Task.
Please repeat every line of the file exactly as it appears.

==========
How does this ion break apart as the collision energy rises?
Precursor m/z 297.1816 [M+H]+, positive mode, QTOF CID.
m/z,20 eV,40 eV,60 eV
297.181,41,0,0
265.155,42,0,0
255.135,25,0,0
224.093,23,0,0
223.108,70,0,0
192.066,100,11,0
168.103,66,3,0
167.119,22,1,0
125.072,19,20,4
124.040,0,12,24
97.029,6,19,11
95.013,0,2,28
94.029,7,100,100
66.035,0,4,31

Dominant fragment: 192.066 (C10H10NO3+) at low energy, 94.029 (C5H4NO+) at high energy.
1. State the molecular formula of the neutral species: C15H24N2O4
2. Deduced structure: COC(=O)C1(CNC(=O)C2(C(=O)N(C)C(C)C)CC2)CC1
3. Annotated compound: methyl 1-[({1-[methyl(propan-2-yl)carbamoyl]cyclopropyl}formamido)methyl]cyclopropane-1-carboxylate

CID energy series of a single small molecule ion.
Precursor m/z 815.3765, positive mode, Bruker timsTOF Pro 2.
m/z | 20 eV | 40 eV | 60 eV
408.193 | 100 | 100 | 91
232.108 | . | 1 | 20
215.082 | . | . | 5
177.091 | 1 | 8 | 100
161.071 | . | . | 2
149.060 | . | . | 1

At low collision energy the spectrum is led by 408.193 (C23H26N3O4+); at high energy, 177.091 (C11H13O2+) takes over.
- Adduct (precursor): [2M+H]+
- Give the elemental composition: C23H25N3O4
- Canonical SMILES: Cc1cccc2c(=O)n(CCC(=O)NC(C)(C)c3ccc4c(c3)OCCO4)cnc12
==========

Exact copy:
How does this ion break apart as the collision energy rises?
Precursor m/z 297.1816 [M+H]+, positive mode, QTOF CID.
m/z,20 eV,40 eV,60 eV
297.181,41,0,0
265.155,42,0,0
255.135,25,0,0
224.093,23,0,0
223.108,70,0,0
192.066,100,11,0
168.103,66,3,0
167.119,22,1,0
125.072,19,20,4
124.040,0,12,24
97.029,6,19,11
95.013,0,2,28
94.029,7,100,100
66.035,0,4,31

Dominant fragment: 192.066 (C10H10NO3+) at low energy, 94.029 (C5H4NO+) at high energy.
1. State the molecular formula of the neutral species: C15H24N2O4
2. Deduced structure: COC(=O)C1(CNC(=O)C2(C(=O)N(C)C(C)C)CC2)CC1
3. Annotated compound: methyl 1-[({1-[methyl(propan-2-yl)carbamoyl]cyclopropyl}formamido)methyl]cyclopropane-1-carboxylate

CID energy series of a single small molecule ion.
Precursor m/z 815.3765, positive mode, Bruker timsTOF Pro 2.
m/z | 20 eV | 40 eV | 60 eV
408.193 | 100 | 100 | 91
232.108 | . | 1 | 20
215.082 | . | . | 5
177.091 | 1 | 8 | 100
161.071 | . | . | 2
149.060 | . | . | 1

At low collision energy the spectrum is led by 408.193 (C23H26N3O4+); at high energy, 177.091 (C11H13O2+) takes over.
- Adduct (precursor): [2M+H]+
- Give the elemental composition: C23H25N3O4
- Canonical SMILES: Cc1cccc2c(=O)n(CCC(=O)NC(C)(C)c3ccc4c(c3)OCCO4)cnc12